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Masada (Israel)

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Masada, Israel

Masada, Israel

heatkernel (c) 2006
Definition: The archaeological site of Masada is among the most politically-charged archaeological ruins in the world, and that's saying a lot. Located on a high plateau overlooking the Dead Sea, Masada is a fortress-palace that was built by a Judean king in the late second century BC. In the first century BC it was embellished by King Herod, and then during the Roman siege of AD 66-74, the site was defended to the death by Jewish rebels. Excavations at the site have been conducted by the Hebrew University of Jerusalem under the direction of Yigael Yadin since the early 1960s.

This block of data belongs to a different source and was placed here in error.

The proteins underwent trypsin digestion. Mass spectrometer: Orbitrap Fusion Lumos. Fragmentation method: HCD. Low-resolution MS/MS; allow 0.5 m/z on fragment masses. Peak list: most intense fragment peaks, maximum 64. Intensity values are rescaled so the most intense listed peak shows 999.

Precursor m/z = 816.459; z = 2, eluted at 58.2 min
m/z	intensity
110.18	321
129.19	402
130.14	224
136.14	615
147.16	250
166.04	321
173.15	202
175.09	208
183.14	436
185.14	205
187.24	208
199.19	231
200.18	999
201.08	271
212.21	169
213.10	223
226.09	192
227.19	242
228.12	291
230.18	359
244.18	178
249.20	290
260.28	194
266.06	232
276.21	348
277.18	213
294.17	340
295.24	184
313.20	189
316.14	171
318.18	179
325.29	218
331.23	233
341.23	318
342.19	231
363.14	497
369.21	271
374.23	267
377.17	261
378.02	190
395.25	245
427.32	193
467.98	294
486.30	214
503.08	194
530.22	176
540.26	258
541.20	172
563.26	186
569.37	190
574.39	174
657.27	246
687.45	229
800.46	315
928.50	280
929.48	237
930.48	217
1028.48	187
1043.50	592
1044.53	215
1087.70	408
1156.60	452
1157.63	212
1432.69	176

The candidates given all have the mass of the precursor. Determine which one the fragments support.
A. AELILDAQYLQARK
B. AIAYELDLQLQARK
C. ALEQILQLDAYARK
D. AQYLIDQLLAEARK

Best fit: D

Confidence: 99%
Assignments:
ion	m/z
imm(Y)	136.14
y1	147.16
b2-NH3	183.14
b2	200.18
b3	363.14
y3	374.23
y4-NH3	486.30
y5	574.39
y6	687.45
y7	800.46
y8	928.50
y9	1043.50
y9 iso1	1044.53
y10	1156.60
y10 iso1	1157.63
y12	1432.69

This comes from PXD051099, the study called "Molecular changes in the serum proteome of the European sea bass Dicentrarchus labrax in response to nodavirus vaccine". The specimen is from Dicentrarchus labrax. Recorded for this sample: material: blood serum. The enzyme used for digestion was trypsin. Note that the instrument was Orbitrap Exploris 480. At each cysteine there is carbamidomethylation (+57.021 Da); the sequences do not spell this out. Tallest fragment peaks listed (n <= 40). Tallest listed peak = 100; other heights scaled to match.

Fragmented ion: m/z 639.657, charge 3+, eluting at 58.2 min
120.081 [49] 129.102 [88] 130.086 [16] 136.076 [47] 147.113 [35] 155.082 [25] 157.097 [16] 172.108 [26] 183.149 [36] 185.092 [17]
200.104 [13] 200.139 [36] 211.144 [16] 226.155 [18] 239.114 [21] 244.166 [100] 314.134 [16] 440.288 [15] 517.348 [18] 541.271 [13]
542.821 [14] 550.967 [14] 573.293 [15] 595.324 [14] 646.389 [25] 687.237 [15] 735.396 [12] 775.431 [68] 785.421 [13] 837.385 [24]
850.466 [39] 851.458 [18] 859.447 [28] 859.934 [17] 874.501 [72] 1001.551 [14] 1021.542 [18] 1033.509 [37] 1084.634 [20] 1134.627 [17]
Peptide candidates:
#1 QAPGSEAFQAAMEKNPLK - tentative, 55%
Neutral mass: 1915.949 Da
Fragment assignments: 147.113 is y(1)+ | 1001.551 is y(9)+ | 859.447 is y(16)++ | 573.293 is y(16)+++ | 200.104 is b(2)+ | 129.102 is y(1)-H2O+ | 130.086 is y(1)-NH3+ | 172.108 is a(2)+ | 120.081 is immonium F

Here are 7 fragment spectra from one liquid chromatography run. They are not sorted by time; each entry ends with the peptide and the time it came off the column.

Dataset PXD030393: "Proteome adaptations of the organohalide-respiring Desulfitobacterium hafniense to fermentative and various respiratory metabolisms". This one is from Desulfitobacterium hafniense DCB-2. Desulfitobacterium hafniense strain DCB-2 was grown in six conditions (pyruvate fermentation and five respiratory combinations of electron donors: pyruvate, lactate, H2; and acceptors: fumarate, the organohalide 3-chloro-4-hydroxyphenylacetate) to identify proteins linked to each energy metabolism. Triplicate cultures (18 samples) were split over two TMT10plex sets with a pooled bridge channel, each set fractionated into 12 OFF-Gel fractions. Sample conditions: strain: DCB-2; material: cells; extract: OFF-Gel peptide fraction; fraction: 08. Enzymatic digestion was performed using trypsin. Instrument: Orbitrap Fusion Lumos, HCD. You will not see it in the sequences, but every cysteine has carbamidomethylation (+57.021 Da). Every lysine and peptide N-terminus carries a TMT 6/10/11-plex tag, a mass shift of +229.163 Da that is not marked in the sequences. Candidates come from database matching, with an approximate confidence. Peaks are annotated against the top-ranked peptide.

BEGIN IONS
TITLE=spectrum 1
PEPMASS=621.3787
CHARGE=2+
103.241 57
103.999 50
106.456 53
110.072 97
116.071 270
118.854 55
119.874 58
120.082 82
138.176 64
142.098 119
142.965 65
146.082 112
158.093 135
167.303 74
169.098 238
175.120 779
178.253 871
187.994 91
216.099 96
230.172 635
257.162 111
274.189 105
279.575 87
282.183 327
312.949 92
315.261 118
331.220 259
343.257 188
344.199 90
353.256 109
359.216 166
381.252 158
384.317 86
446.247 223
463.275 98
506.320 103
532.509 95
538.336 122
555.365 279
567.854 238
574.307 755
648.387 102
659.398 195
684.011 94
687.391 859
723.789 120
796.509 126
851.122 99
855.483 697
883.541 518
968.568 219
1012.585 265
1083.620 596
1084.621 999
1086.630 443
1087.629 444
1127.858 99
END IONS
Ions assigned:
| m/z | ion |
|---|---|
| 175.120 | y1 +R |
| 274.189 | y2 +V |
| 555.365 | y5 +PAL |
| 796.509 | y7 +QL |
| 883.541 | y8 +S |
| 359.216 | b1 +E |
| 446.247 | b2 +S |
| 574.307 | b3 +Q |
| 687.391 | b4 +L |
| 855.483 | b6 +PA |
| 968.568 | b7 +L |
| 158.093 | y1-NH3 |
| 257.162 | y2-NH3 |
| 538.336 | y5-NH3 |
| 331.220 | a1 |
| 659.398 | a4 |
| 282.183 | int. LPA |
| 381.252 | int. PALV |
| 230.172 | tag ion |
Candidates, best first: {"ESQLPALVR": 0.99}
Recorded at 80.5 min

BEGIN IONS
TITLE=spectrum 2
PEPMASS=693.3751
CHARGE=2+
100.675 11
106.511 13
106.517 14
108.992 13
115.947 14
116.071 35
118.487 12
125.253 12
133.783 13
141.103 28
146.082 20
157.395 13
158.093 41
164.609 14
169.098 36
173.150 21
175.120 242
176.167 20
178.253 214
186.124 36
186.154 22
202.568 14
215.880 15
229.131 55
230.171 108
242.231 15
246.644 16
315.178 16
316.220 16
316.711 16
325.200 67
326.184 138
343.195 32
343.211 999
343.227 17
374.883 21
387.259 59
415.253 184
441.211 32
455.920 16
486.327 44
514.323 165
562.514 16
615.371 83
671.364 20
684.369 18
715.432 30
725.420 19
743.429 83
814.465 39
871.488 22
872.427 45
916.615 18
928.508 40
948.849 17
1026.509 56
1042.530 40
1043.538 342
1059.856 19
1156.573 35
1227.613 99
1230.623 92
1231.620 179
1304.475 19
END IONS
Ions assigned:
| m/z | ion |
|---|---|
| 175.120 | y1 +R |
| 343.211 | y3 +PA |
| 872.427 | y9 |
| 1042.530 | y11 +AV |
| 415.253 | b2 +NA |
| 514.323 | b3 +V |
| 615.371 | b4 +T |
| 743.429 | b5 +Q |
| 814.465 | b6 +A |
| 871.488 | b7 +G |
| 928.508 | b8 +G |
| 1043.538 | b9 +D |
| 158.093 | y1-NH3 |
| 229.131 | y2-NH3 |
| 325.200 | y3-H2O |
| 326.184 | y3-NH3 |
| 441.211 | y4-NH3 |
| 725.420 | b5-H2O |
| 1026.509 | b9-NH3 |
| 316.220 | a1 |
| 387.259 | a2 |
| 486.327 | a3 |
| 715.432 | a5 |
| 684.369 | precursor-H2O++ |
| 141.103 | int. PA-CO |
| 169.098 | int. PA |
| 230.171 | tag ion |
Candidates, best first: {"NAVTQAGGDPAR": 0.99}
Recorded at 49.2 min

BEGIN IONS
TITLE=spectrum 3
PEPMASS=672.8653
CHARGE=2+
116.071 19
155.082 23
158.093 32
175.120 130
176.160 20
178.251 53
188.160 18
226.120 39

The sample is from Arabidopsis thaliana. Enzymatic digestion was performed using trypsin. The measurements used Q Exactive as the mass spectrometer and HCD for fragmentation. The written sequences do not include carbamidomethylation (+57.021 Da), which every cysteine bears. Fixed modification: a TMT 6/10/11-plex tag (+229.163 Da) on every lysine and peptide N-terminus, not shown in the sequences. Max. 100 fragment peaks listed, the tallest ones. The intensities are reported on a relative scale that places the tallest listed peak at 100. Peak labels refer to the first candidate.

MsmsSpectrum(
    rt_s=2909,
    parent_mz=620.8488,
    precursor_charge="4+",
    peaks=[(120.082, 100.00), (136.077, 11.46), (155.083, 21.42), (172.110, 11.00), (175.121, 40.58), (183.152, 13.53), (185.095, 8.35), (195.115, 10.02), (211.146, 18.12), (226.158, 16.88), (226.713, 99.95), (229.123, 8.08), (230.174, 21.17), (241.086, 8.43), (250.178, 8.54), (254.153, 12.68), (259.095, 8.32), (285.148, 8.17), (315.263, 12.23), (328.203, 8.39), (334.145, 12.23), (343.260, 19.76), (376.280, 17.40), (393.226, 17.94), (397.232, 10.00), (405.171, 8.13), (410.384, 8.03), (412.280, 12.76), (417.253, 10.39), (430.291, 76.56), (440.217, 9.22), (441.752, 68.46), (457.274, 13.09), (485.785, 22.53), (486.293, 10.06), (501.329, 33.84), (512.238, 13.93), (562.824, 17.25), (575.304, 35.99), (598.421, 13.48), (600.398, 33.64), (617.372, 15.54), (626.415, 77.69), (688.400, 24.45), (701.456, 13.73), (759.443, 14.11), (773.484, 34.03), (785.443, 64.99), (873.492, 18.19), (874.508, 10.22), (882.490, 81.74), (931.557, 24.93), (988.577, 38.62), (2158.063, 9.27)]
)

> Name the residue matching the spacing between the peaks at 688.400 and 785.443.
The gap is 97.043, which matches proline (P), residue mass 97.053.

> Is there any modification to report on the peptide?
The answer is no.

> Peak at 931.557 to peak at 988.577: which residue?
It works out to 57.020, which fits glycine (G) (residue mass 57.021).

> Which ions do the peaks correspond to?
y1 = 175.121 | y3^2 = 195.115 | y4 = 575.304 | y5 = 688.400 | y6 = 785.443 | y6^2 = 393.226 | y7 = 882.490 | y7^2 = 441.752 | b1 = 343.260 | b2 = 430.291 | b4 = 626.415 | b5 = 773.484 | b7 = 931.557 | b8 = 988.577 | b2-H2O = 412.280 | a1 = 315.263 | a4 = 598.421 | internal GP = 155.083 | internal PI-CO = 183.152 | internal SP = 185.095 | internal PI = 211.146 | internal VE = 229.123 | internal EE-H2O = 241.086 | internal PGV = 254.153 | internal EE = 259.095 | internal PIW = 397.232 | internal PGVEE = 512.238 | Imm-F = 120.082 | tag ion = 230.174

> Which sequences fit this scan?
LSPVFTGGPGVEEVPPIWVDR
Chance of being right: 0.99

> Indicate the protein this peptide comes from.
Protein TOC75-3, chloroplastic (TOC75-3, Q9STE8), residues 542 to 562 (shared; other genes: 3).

The Jewish historian Josephus is one of the historic sources about Masada, and it is from Josephus that the report of the mass suicide of 950 rebels in AD 66. The mass suicide has never been identified archaeologically (only about 30 skeletons have been found to date), although there is plenty evidence for the siege (including excavations at the Roman siege camp) and subsequent abandonment of the site.

Sources

N.S. Gill has several useful sources on Josephus. A virtual tour of Masada has been assembled by Lisa Katz, About's guide to Judaism.

Neil Asher Silberman. 1998. Masada. In The Oxford Companion to Archaeology, Brian Fagan editor. Oxford University Press, Oxford.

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